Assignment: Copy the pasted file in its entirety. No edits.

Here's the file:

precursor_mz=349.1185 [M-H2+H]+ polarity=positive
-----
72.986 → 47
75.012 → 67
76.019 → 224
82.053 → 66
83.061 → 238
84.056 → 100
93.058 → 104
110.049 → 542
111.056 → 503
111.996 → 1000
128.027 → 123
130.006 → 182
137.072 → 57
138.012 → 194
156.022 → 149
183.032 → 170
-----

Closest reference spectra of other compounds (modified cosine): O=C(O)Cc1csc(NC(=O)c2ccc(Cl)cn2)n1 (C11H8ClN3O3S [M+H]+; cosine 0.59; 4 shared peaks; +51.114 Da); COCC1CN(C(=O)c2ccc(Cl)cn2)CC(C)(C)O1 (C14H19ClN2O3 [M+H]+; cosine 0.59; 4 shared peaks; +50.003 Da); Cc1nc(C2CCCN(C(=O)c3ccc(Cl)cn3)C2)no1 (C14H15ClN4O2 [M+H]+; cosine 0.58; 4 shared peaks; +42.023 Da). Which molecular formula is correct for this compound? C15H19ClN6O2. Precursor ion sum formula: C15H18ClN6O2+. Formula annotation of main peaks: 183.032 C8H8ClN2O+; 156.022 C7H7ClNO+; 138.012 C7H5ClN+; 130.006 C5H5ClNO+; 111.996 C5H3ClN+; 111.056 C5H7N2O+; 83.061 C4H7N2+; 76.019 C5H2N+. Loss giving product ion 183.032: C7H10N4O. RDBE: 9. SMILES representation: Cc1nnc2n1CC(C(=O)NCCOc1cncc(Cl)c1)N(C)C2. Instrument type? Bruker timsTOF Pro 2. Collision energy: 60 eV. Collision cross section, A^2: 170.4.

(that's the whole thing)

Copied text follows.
precursor_mz=349.1185 [M-H2+H]+ polarity=positive
-----
72.986 → 47
75.012 → 67
76.019 → 224
82.053 → 66
83.061 → 238
84.056 → 100
93.058 → 104
110.049 → 542
111.056 → 503
111.996 → 1000
128.027 → 123
130.006 → 182
137.072 → 57
138.012 → 194
156.022 → 149
183.032 → 170
-----

Closest reference spectra of other compounds (modified cosine): O=C(O)Cc1csc(NC(=O)c2ccc(Cl)cn2)n1 (C11H8ClN3O3S [M+H]+; cosine 0.59; 4 shared peaks; +51.114 Da); COCC1CN(C(=O)c2ccc(Cl)cn2)CC(C)(C)O1 (C14H19ClN2O3 [M+H]+; cosine 0.59; 4 shared peaks; +50.003 Da); Cc1nc(C2CCCN(C(=O)c3ccc(Cl)cn3)C2)no1 (C14H15ClN4O2 [M+H]+; cosine 0.58; 4 shared peaks; +42.023 Da). Which molecular formula is correct for this compound? C15H19ClN6O2. Precursor ion sum formula: C15H18ClN6O2+. Formula annotation of main peaks: 183.032 C8H8ClN2O+; 156.022 C7H7ClNO+; 138.012 C7H5ClN+; 130.006 C5H5ClNO+; 111.996 C5H3ClN+; 111.056 C5H7N2O+; 83.061 C4H7N2+; 76.019 C5H2N+. Loss giving product ion 183.032: C7H10N4O. RDBE: 9. SMILES representation: Cc1nnc2n1CC(C(=O)NCCOc1cncc(Cl)c1)N(C)C2. Instrument type? Bruker timsTOF Pro 2. Collision energy: 60 eV. Collision cross section, A^2: 170.4.